Basic Biographical Details
|Name: ||William Hodgson Burnet & James Watson-Jerdan |
|Designation: ||Architectural practice |
|Started: ||1907 |
|Ended: ||After 1911 |
|Bio Notes: ||William Hodgson Burnet was born in 1873 and educated at St Paul's School and St Andrews and Oxford Universities. He was articled to Thomas Edward Collcutt in 1894 and remained with him until 1901, for the last two years as clerk of works. In 1900 he moved to the office of William Wallace, and in 1902 to that of Sir Ernest George prior to obtaining a salaried post in H M Office of Works. He commenced a small private practice in 1904 while still remaining at the Office of Works in Storey's Gate, London. |
In 1907 Burnet took James Watson-Jerdan into partnership. Watson-Jerdan had been born in 1881 in Edinburgh, the third son of nine children of the architect James Jerdan and Helen Watson, and had been educated at George Heriot's School. He had been articled to his father c.1897 and had attended classes at Heriot-Watt College where his father and brother John taught, and where he also subsequently worked for three years as an assistant lecturer in building construction. He had remained in his father's firm until 1904 when he moved to London to widen his experience, becoming briefly an assistant to James Glen Sivewright Gibson. He had then found a place with Hubbard & Moore, with whom he remained until he obtained a place in H M Office of Works in 1907. He retained the latter post after the commencement of the partnership with Burnet. Their office was at 5 Edward's Square, Kensington.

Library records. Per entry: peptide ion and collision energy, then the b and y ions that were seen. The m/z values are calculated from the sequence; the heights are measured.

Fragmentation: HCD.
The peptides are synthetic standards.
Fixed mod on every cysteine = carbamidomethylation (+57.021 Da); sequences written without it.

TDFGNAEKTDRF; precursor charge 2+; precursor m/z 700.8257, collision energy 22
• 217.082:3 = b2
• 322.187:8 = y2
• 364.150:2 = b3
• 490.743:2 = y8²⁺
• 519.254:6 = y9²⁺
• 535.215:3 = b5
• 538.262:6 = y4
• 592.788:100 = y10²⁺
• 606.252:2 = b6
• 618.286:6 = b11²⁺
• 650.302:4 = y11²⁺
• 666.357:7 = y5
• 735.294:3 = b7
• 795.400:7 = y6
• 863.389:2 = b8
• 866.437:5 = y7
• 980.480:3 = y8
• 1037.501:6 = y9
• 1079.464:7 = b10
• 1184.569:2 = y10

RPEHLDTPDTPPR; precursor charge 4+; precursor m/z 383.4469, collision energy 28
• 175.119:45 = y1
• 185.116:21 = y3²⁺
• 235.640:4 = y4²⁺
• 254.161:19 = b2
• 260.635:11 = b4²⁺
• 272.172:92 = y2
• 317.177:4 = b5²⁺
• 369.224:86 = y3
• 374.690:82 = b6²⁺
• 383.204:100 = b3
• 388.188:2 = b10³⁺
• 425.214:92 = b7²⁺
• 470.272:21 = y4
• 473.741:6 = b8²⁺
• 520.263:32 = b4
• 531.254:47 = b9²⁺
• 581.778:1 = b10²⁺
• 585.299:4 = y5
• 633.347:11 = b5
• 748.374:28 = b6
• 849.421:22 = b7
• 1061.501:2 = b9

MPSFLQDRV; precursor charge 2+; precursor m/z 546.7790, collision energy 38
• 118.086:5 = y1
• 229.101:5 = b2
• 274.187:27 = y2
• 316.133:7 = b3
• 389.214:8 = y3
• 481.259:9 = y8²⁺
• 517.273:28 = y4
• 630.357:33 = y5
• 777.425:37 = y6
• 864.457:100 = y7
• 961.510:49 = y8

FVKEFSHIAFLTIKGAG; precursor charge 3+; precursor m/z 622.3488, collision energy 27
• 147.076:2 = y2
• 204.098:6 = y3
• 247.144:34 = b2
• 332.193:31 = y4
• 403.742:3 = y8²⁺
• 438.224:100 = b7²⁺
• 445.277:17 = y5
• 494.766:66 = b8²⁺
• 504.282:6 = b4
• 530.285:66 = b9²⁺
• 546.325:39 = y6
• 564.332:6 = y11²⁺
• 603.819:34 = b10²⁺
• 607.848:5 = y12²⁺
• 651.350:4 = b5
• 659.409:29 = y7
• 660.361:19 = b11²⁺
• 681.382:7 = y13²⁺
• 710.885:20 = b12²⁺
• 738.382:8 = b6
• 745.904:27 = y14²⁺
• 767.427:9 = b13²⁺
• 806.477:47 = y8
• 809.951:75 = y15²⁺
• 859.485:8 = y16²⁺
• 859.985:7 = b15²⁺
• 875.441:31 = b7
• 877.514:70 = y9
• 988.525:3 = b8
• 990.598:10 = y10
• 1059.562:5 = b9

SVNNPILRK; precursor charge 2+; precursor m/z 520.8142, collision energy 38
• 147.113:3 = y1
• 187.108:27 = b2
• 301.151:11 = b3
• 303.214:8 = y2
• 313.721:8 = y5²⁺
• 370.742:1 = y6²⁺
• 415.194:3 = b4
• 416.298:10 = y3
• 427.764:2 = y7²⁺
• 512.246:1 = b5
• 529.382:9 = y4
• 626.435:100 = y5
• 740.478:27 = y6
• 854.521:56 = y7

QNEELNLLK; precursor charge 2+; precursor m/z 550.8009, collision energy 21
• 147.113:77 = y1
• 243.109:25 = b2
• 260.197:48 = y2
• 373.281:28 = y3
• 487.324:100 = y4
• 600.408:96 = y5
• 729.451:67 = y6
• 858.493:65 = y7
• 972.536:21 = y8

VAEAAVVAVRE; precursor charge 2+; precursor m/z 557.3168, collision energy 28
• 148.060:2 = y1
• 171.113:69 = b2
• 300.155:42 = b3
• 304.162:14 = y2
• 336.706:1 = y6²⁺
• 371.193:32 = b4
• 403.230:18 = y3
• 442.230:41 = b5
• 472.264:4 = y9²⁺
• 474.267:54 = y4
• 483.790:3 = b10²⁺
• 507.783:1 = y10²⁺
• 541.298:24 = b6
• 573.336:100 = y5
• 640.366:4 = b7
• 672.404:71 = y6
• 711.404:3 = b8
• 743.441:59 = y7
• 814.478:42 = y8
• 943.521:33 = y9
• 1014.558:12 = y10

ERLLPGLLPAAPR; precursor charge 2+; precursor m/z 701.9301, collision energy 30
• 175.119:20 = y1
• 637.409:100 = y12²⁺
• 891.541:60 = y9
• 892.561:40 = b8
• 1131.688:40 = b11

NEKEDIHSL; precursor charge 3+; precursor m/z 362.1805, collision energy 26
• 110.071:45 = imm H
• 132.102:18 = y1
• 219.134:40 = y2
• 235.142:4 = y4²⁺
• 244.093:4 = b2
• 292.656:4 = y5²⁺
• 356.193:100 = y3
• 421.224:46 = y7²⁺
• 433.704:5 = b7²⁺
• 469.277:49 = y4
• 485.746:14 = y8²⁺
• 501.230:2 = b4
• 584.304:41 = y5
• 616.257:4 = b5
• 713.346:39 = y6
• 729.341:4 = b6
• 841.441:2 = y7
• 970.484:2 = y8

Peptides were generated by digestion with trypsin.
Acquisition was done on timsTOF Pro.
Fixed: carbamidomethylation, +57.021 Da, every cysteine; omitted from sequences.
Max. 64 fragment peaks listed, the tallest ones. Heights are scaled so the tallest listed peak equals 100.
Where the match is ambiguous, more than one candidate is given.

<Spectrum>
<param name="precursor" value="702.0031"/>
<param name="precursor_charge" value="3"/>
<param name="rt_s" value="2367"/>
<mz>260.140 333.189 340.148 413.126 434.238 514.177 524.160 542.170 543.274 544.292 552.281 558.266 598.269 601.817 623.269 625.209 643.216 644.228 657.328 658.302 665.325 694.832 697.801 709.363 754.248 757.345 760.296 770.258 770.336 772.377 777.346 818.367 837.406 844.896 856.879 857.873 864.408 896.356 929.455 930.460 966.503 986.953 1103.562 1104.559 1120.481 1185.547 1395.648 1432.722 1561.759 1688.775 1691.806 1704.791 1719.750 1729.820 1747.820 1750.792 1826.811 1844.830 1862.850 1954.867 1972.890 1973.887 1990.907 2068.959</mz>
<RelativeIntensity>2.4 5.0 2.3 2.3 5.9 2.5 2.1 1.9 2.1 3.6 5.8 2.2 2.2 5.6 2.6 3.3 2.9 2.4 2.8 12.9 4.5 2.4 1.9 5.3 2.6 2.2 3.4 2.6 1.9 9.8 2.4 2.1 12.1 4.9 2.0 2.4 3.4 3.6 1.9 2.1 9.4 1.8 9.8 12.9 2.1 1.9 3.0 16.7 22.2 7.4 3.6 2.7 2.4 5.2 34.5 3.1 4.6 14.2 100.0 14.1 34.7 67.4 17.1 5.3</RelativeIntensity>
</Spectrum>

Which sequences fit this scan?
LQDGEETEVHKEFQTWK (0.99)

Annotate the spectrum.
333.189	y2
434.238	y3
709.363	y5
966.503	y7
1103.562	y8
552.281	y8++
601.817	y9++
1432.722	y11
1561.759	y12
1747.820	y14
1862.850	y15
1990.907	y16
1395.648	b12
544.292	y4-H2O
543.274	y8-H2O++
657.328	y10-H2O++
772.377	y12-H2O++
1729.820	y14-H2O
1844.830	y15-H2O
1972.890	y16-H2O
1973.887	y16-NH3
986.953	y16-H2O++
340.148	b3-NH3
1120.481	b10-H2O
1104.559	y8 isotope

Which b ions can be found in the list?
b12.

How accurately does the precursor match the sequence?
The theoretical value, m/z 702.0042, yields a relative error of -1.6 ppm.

Burnet was admitted LRIBA on 20 March 1911, his proposers being George John Thrift Reavell of the Office of Works, Collcutt, and Alfred Bowman Yeates of Sir Ernest George & Yeates. Watson-Jerdan was admitted LRIBA soon thereafter, in the mass intake of 20 July 1911, his proposers being George Hubbard and Albert Walter of Hubbard & Moore, and George John Thrift Reavell.
Burnet's interests outside architecture were mainly literary. He was a frequent contributor to 'Punch', the 'Morning Post', 'Passing Show' and 'The Referee', and wrote four parodies: 'Quite So Stories', 'Gullible's Travels', 'The MP's Garden of Verses' and 'The Rubaiyat of Omar MP'. He died on 8 December 1933.
Watson-Jerdan lived in Croydon and died in 1932.
Private and Business Addresses
|The following private or business addresses are associated with this architectural practice:|
| ||Address||Type||Date from||Date to||Notes|
|35, Edward's Square, Kensington, London, England||Business||1911 *|| || |
* earliest date known from documented sources.
Employment and Training
Employees or Pupils
|The following individuals were employed or trained by this architectural practice (click on an item to view details):|
| ||Name||Date from||Date to||Position||Notes|
|James Watson-Jerdan||1907||After 1911||Partner|| |
|William Hodgson Burnet||1907||After 1911||Partner|| |
Buildings and Designs
|This architectural practice was involved with the following buildings or structures from the date specified (click on an item to view details):|
| ||Date started||Building name||Town, district or village||Island||City or county||Country||Notes|
|After 1907||Flats, Dundee Terrace|| || ||Edinburgh||Scotland|| |
|After 1907||House, Royal Circus|| || ||Edinburgh||Scotland||Additions and alterations|
|After 1907||Villa||Colington (Colinton?)|| ||Edinburgh||Scotland|| |
Currently, there are no references for this architectural practice. The information has been derived from: the British Architectural Library / RIBA Directory of British Architects 1834-1914; Post Office Directories; and/or any sources listed under this individual's works.